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Infant deaths associated with medical tubing entanglement

The US Food and Drug Administration (FDA) issued a warning earlier this month about a strangulation risk when pediatric patients receiving enteral feedings get tangled in their enteral feeding delivery sets. The feeding set tubing can become wrapped around a child’s neck and cause strangulation and death. FDA received reports of two toddlers who died after being strangled by the enteral tubing. ECRI and the Institute for Safe Medication Practices (ISMP) Patient Safety Organization (PSO) has also received reports of children getting tangled in enteral feeding delivery sets.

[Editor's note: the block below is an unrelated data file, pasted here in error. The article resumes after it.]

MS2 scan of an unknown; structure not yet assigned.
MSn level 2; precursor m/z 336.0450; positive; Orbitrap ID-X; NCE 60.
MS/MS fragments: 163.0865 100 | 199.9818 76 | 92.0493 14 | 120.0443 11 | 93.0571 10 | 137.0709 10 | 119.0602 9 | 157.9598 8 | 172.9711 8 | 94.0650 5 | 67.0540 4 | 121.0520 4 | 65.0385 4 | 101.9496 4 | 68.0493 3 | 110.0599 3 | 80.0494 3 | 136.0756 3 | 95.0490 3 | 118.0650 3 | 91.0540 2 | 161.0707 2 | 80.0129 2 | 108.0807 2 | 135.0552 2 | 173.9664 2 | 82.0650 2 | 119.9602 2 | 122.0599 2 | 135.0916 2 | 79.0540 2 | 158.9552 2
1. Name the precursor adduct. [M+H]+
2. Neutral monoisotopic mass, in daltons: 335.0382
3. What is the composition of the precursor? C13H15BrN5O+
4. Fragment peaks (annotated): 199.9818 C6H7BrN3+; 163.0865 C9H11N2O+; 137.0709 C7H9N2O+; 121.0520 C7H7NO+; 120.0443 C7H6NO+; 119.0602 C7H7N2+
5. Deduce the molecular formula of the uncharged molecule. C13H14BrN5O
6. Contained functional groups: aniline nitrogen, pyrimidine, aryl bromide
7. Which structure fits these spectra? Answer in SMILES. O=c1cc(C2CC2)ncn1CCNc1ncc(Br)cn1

Although not mentioned in the FDA warning, similar events have occurred with intravenous (IV) tubing. In our June 2, 2005 newsletter, we wrote about a case report published in Lancet that described a tragic event in which a 10-month-old child, hospitalized with leukemia, was found by nursing staff, pulseless, cyanotic, and apneic, with clavicular IV tubing tightly wrapped twice around the child’s neck. Sadly, all resuscitation attempts failed. Similar cases in the US and Canada have been reported. Strangulation risks can also be associated with oxygen tubing, electrical cords, and monitor leads. The risk might increase when a child connected to medical tubing is moving around, such as rolling over, sitting up, or crawling, and when not being watched closely.

Direct supervision, use of accessories to stabilize flexible lines (IV stabilizers; plastic sleeve), video surveillance systems, and assessment of the need for continuous, rather than intermittent IV infusions (e.g., saline or heparin locked IV sites), have also been recommended. A tool is available to help assess the risk of strangulation in children (policy & procedure).